Miscellaneous Posting Requirements

Right-To-Know Poster

The Federal Hazard Communication Standard (§1910.1200) does not require a notice to be posted concerning worker right-to-know. However, a number of state worker right-to-know laws and regulations do require a notice or sign to be posted informing employees that their employer has additional information on toxic and hazardous substances in the workplace. Check with your local OSHA office to determine whether your state requires any type of worker right-to-know notice to be posted.

Family and Medical Leave Act

The Family and Medical Leave Act (FMLA) is intended to provide a means for employees to balance their work and family life by taking reasonable unpaid leave for certain personal obligations. The Department of Labor requires that all regulated companies post a notice informing employees of their rights under this law. There is a monetary penalty for willfully failing to post this notice.
The FMLA requires covered employers to provide up to 12 weeks of unpaid, job-protected leave to "eligible" employees for certain family and medical reasons. Employees are eligible if they have worked for a covered employer at least one year, and 1,250 hours over the previous 12 months. To be covered, the FMLA requires that an employer have at least 50 employees within a 75 mile radius.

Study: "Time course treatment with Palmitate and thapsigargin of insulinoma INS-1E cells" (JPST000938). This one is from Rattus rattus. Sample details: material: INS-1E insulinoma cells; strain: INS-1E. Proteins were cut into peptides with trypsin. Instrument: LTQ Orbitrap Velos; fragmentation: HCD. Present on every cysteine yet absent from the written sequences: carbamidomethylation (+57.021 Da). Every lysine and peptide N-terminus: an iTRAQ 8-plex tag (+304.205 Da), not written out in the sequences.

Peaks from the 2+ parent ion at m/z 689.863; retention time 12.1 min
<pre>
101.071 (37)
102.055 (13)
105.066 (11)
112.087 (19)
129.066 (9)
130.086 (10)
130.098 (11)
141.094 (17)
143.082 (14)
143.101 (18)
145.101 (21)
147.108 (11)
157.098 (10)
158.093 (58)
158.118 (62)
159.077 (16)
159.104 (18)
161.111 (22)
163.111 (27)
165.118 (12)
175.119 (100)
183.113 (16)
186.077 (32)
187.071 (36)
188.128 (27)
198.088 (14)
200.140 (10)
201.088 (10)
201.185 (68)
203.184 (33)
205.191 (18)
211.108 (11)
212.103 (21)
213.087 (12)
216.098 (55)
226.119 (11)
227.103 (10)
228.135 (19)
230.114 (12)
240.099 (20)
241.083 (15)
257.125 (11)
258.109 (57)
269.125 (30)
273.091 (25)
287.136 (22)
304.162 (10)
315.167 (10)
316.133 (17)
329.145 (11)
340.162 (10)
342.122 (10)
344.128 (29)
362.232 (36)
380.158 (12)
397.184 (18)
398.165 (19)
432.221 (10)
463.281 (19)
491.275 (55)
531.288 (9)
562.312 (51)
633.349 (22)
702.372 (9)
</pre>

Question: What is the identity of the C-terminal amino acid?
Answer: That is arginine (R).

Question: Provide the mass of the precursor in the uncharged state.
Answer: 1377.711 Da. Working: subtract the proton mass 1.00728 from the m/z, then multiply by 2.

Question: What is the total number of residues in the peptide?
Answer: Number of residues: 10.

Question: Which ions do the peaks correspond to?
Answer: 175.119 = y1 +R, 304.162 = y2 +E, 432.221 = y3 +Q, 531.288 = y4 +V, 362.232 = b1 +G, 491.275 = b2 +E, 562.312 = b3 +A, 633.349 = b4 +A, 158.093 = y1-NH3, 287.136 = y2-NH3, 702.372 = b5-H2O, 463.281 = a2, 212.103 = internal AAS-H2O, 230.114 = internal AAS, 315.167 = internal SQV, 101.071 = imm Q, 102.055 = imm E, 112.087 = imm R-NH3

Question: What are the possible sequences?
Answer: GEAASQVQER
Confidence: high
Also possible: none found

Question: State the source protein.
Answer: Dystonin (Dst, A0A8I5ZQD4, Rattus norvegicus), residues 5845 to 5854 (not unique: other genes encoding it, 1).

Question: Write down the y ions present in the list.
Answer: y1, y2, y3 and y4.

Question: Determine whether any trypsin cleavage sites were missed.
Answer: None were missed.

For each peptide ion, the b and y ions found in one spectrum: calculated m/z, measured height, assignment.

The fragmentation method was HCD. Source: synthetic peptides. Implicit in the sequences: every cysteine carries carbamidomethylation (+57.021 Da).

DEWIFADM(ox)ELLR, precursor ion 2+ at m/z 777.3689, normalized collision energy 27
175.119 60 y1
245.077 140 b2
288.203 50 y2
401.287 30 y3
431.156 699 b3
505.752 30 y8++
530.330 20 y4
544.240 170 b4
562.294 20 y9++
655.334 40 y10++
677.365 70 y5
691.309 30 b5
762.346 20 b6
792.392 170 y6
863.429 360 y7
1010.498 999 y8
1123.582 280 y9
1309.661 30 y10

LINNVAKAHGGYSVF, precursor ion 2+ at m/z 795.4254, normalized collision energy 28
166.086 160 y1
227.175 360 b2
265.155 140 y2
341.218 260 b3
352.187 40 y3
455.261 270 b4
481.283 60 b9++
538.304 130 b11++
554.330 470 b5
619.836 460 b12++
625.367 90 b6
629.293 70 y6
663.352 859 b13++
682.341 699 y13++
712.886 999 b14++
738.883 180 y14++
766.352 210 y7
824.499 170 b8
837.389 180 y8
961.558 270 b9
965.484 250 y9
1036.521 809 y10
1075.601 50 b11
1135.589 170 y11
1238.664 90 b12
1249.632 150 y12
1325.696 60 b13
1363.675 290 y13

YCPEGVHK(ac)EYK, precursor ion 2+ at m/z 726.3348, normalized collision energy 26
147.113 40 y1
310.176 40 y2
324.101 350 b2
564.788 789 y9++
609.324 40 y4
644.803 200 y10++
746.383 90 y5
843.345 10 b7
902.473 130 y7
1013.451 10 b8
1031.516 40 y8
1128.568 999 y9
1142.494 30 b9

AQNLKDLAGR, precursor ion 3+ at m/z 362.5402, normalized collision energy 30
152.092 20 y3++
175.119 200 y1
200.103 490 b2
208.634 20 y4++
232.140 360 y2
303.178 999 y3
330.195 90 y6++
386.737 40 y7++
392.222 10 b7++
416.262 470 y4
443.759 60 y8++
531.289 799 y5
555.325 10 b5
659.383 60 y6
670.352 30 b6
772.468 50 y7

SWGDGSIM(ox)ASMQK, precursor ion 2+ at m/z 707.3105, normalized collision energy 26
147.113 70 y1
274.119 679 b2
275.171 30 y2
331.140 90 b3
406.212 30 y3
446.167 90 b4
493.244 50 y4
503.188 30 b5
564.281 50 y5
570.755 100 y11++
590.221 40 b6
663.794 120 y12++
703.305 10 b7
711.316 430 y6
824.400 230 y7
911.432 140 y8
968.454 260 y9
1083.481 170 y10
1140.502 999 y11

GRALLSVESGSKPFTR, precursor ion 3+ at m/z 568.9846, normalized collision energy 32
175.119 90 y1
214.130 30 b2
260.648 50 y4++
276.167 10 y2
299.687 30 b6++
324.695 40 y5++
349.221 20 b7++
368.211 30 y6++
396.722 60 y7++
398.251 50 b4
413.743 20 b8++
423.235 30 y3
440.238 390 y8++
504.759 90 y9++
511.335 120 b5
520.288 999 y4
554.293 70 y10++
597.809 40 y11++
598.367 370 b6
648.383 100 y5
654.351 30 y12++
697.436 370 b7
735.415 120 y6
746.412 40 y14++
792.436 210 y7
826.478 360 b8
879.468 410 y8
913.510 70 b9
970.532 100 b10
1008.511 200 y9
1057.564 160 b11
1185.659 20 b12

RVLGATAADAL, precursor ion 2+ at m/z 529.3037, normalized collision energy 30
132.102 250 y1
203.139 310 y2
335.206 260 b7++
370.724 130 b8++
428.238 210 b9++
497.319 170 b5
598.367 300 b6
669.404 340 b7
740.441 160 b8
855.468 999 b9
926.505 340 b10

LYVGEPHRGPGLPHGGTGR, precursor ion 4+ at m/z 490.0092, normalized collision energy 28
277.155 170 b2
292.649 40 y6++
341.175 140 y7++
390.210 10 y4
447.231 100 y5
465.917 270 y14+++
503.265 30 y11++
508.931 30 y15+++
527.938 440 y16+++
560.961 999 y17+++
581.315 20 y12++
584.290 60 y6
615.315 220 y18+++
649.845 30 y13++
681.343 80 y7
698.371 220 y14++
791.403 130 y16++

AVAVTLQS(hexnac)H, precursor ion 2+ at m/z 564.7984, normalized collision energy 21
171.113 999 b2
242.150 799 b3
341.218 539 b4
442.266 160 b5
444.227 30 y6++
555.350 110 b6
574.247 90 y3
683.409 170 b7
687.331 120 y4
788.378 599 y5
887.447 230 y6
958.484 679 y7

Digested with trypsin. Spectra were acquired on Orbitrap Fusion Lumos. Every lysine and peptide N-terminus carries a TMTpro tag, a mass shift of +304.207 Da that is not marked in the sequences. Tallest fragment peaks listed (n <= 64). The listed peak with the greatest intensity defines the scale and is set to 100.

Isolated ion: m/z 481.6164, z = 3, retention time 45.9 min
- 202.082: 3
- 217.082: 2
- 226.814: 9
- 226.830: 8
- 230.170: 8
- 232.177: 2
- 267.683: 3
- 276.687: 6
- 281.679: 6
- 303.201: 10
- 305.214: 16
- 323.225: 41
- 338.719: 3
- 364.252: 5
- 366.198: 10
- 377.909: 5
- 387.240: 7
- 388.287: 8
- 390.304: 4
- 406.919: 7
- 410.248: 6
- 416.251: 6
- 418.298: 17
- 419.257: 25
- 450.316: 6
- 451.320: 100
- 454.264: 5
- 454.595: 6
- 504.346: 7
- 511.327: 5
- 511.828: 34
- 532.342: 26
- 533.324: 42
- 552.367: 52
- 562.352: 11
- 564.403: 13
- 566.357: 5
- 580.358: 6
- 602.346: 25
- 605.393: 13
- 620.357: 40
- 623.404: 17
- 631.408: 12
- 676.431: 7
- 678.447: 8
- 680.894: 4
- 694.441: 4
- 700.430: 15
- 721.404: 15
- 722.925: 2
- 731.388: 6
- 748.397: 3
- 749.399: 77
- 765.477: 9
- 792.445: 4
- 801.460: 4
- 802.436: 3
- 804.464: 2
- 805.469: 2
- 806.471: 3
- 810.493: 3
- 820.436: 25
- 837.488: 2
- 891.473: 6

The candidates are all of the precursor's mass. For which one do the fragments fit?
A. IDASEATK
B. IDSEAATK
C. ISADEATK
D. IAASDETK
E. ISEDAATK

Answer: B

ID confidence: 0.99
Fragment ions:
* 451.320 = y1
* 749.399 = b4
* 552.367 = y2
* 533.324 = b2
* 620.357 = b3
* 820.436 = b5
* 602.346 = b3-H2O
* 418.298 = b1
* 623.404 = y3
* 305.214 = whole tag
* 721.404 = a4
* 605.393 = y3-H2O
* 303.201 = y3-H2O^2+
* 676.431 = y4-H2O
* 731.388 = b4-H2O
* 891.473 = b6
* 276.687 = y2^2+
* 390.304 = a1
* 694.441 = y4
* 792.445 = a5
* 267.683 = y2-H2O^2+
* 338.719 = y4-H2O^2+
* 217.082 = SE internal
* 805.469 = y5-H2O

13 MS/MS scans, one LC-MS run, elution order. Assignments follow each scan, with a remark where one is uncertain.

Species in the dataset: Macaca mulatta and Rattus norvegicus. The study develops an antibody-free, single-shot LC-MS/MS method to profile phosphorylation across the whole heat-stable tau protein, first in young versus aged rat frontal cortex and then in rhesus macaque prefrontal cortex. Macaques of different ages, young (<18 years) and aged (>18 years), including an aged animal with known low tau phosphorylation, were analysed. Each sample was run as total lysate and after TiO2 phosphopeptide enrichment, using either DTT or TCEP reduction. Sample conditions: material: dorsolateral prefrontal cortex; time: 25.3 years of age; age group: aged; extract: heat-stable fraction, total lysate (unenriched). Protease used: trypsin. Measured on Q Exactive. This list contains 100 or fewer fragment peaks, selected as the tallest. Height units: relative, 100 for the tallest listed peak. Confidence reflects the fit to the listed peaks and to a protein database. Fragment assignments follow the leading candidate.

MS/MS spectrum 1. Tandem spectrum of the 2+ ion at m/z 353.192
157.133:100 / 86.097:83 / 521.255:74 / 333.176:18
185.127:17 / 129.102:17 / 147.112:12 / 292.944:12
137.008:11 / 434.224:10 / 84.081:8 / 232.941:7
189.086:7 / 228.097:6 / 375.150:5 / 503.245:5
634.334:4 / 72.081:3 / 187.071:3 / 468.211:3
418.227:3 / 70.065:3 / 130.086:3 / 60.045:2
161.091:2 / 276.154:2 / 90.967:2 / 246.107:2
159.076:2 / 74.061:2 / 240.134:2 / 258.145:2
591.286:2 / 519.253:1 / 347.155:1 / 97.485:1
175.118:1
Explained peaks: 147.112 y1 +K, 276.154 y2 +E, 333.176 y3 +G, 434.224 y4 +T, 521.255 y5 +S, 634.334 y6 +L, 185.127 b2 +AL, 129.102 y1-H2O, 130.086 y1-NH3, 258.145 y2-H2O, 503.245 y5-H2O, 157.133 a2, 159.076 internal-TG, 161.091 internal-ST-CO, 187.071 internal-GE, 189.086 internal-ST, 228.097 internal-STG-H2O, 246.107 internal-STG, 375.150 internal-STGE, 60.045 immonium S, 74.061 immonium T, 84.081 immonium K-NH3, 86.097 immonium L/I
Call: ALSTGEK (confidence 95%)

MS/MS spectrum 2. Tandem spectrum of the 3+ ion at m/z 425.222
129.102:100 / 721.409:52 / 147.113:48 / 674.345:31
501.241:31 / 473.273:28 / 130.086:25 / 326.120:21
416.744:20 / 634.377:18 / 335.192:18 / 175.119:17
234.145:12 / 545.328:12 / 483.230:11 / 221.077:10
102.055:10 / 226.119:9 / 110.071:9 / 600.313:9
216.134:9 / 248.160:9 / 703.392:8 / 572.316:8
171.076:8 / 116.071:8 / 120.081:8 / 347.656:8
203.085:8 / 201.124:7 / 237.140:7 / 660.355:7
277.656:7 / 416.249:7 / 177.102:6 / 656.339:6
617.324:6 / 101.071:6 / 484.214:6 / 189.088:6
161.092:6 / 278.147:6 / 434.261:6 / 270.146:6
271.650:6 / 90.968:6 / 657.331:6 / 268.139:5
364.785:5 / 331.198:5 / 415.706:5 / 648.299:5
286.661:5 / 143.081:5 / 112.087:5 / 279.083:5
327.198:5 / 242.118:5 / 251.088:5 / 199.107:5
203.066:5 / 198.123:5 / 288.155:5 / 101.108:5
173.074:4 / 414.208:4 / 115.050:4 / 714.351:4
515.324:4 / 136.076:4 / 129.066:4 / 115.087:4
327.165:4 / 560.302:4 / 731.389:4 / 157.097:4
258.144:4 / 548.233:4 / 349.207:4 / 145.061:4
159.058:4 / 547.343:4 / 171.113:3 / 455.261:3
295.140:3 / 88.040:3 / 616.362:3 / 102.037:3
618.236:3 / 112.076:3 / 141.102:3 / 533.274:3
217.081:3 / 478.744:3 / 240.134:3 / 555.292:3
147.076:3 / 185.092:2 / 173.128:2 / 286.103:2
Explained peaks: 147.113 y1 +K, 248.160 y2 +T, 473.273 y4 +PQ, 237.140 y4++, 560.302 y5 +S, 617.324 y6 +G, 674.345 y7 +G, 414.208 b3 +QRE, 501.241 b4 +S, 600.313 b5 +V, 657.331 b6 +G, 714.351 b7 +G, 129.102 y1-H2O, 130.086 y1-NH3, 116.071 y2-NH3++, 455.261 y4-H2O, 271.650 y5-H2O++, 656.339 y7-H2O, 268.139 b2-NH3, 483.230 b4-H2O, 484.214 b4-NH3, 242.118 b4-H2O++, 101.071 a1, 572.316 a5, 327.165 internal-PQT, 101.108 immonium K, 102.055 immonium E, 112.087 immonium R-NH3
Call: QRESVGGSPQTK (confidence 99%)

Minimum Wage Poster

The Fair Labor Standards Act requires employers to display a minimum wage poster in a location where employees can readily see it.

Polygraph Protection Poster

The Employee Polygraph Protection Act requires employers to display a notice regarding employee rights under the Act in a place where employees and job applicants will readily see it.

Equal Employment Opportunity Poster

The Equal Employment Opportunity Commission (EEOC) requires employers to display this poster in a location where employees can readily see it. This equal employment opportunity is the law poster explains prohibited employment discriminatory practices.

Discrimination Protection for Trucking Employees Surface Transportation Assistance Act of 1982

The Surface Transportation Assistance Act of 1982 (STAA), effective January 26, 1983, gives the Secretary of Labor authority to investigate complaints by truckers, mechanics, freight handlers and others involved in interstate trucking who believe they have been discharges or discriminated against for protected safety activities.
Since provisions of Section 405 of the STAA covering commercial motor vehicle are similar to nondiscrimination requirements in Section 11(c) of the Occupational Safety and Health Act of 1970, the Secretary has given OSHA responsibility of investigating these complaints. The Section 405 provisions set forth a longer time period for filing complaints, permit immediate reinstatement of discharged employees, and authorize compensatory damages and attorney's fees for aggrieved employees whose complaints are substantiated.
Section 405 prohibits an employer from firing, demoting or in any; other way discriminating against, an employee who:
  • Refuses to operate a vehicle which fails to meet safety regulations;
  • Reports violations of vehicle safety requirements;
  • Alleges that he or she has been exposed to significant hazards; or
  • Testifies or otherwise participates in safety related proceedings.
OSHA has a poster (OSHA 3113) that may be hung in the workplace (OSHA regulations do not require it) to inform employees of their rights under the provisions of the STAA. 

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